Chris Massa brings nobility to farming at Balboa Middle School.
by Sheli Ellsworth
Most of us take food for granted. We shop in grocery stores bursting with choices. Food delivered to our doorstep is a click away. Roadside and farmer’s markets offer fresh and organic options. Food can be purchased anytime on any day. Scholar Thomas Malthus erred in his 1779 prediction; the human population has not out-paced agricultural production.
So, why worry about food or farming?
Because our abundance is dependent on a world food market which is dependent on political and economic forces we as individuals have very little control over. For example, in times of war, victory gardens in private residences and public parks decrease pressure on the food supply and allow people to contribute in tangible ways. The ability to grow and harvest is an integral part of our humanity. It connects us with the earth and with each other.
But we have produced a generation who has little or no idea where food comes from or what it takes to get food from field to fork. Community efforts like Farm Day encourage would-be growers to visit local farms, ranches and processing plants, but how do we inspire a whole generation to appreciate the smell of dirt? We find people like Chris Massa who bring nobility to farming.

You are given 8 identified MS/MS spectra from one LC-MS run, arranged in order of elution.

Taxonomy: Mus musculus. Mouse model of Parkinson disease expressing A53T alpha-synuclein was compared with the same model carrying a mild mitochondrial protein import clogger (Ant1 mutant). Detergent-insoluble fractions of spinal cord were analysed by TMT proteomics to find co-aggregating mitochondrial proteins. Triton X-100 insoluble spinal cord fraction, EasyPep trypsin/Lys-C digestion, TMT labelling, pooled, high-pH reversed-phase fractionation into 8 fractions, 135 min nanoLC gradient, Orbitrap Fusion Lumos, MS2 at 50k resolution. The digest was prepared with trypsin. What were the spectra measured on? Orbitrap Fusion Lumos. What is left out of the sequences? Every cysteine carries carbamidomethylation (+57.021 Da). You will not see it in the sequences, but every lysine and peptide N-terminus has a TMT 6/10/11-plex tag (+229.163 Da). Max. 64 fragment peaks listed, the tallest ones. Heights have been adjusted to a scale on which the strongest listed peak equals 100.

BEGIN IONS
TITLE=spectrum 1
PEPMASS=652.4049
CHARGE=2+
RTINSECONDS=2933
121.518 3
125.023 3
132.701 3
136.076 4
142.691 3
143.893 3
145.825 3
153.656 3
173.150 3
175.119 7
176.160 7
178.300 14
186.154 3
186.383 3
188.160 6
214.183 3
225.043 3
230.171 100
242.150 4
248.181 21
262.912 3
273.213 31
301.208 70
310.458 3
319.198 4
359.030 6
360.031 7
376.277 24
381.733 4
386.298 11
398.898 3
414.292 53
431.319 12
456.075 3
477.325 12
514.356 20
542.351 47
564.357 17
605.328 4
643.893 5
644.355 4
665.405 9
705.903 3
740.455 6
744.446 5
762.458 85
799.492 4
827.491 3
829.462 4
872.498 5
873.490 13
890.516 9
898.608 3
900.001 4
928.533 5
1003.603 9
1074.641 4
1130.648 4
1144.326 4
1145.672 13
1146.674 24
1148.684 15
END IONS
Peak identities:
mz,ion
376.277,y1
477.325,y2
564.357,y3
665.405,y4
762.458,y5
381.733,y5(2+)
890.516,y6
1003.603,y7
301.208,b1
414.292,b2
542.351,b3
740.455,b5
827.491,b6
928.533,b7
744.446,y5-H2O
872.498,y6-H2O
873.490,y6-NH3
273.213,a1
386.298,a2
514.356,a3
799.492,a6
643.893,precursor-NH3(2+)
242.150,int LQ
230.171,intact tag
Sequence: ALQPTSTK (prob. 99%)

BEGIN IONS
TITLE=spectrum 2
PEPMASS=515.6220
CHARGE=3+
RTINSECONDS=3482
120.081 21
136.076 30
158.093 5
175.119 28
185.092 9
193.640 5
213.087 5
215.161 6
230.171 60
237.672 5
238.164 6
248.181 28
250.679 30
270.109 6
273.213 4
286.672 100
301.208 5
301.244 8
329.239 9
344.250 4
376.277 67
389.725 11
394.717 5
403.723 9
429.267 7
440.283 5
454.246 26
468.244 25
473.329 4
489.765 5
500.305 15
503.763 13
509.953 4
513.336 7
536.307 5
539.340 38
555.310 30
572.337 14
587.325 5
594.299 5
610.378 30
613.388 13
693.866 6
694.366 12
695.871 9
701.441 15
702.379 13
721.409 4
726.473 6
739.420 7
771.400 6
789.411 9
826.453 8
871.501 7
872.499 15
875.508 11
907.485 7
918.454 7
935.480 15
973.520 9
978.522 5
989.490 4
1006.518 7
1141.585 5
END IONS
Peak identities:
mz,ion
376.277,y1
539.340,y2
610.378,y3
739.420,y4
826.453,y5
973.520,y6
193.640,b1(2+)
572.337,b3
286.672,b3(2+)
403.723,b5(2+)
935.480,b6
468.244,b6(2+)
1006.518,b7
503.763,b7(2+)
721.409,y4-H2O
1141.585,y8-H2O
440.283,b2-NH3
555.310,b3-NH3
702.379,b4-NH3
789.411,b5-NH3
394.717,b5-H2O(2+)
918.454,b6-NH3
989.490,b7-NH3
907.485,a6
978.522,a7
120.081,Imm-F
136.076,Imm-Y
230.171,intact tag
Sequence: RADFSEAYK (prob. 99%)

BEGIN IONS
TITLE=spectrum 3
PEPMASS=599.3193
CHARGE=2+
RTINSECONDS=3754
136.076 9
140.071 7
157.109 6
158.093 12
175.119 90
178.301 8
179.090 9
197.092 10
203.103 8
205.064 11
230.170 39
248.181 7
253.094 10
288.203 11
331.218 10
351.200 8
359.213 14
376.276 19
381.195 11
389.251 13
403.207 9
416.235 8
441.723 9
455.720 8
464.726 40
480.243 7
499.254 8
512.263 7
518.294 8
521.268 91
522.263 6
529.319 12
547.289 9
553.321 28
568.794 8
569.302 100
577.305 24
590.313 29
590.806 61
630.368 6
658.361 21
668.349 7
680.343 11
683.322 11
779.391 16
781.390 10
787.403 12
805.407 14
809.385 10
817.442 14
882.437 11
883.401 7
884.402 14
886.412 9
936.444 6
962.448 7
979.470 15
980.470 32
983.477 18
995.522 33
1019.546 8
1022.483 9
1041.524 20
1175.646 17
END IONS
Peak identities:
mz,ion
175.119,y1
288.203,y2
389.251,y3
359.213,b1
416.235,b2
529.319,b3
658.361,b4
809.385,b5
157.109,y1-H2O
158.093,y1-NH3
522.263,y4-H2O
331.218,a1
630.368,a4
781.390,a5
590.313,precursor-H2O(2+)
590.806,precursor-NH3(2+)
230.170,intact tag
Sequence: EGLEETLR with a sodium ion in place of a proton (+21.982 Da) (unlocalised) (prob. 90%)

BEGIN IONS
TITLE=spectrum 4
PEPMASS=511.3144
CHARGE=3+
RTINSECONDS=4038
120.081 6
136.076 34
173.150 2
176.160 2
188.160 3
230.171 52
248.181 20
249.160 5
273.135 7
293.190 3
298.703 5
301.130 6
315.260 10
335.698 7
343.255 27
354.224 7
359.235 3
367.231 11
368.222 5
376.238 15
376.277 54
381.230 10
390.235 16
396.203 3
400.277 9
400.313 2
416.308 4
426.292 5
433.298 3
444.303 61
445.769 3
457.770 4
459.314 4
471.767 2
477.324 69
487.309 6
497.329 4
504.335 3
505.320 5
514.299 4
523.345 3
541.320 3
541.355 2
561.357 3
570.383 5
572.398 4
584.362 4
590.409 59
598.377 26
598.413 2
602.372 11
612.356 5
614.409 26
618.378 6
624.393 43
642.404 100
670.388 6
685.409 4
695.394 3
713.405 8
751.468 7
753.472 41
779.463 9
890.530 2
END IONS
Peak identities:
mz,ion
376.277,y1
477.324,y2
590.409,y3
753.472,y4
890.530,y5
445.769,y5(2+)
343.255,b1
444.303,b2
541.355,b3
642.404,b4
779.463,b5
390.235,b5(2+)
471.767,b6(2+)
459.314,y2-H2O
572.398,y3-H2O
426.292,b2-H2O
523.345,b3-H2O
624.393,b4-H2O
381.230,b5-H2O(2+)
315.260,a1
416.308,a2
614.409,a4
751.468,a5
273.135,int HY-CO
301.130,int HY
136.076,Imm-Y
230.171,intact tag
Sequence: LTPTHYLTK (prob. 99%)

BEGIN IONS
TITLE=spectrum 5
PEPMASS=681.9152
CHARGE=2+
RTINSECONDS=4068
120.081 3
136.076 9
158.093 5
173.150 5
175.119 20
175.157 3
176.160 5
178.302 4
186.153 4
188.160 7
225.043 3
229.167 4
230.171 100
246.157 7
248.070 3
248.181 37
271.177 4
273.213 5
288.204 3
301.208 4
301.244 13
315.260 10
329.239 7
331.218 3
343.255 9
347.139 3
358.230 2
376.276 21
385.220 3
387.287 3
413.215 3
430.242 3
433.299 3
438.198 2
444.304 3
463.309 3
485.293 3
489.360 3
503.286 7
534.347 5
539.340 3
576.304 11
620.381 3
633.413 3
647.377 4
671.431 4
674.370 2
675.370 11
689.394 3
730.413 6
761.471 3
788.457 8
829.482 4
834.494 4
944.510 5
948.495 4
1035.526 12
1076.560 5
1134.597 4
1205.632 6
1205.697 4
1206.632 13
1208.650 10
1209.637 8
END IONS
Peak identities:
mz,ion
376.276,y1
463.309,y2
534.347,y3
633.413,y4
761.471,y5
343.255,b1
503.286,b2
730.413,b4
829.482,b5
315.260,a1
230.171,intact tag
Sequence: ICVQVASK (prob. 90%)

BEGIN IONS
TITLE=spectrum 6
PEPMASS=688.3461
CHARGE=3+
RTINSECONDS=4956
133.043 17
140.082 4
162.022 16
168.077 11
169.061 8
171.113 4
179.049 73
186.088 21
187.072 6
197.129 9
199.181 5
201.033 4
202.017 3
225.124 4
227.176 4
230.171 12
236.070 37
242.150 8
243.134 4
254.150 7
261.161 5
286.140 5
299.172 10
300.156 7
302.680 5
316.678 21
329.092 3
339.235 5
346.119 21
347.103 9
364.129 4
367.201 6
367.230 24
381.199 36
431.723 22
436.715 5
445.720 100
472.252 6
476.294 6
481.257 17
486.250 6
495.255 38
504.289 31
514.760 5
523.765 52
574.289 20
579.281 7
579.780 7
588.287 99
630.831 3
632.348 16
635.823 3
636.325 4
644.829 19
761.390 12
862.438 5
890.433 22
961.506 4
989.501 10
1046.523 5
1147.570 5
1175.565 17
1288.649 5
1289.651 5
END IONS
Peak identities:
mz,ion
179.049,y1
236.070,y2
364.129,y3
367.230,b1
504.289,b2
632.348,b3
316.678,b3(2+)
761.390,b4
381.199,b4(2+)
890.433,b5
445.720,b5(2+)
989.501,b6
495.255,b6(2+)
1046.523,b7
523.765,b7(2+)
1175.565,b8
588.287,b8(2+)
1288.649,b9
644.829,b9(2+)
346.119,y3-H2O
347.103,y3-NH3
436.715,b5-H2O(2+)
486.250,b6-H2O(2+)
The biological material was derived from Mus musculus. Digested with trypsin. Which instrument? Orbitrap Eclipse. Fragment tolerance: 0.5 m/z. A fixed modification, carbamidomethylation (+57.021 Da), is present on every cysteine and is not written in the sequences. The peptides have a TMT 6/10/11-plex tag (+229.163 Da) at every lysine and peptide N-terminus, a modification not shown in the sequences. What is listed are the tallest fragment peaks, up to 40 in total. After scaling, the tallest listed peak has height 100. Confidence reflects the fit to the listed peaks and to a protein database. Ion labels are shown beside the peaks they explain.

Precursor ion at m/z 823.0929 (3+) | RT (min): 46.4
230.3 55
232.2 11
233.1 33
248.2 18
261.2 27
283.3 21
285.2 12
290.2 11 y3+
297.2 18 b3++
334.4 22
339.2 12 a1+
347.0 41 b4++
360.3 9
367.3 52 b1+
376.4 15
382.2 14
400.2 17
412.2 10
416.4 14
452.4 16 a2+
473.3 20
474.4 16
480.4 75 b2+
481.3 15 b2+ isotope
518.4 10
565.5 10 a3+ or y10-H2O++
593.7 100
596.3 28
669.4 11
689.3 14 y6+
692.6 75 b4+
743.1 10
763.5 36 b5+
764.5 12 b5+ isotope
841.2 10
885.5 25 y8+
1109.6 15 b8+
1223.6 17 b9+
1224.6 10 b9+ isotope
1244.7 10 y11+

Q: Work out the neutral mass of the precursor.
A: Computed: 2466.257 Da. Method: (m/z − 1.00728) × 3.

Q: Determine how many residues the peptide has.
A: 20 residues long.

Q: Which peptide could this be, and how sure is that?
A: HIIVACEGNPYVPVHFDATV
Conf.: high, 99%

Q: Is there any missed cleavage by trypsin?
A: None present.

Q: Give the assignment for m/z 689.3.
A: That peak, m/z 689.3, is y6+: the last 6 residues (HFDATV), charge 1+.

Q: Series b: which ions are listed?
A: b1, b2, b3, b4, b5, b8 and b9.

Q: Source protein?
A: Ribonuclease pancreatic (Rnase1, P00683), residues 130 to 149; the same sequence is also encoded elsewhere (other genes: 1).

We found Massa, a farm to school operations specialist, at Balboa Middle School pushing a shovel for the Ventura County Farm to School Collaborative, teaching world geography, environmental sciences, and history. Massa who has a degree in natural resource conservation from the University of British Columbia moved to Ventura to work for Foodcorps. He says he has gotten down and dirty since he was a kid in his mother’s garden. “But the real hook came in college when I took a permaculture design course. Farming encompasses all of my passions, environmental stewardship, creating healthy communities, and running a business.”
Oxnard Elementary School District, Rio School District, and Hueneme Elementary School District also use Massa’s services. He says his job requires him to spend 15 hours a week at Balboa, but his passion for the soil prompts him to spend much more. “In order to keep the farm in a productive state I spend another 10-15 hours weekly of my own time.”
Massa runs his organic gardens like real farms. He started the Balboa plot in June 2016 and hand tilled the soil adding worm castings and biochar. The 7th grade environmental horticulture class and the after-school Environmental Club tend the quarter acre spot. The students are growing lettuce, carrots, tomatoes and beans. They have learned the value of compost, insects and fresh vegetables. The student’s harvest goes to the school cafeteria for consumption. “The kids will try new foods just because they had a hand in the growing.”
What does Massa see in the future? “My biggest hope for the future is that our food system becomes less centralized. I would like to see more home/school/community gardens and farmer owned cooperatives. I would also love to see less food waste and a world in which no one suffers from malnutrition.” What is Massa’s plan for next year? “One of my favorite quotes is from Confucius, ‘If your plan is for one year plant rice. If your plan is for ten years plant trees. If your plan is for one hundred years educate children. ‘”
Massa says he loves Ventura County because of the year round growing climate. “But my favorite thing about living here is the ocean and how friendly the people are.”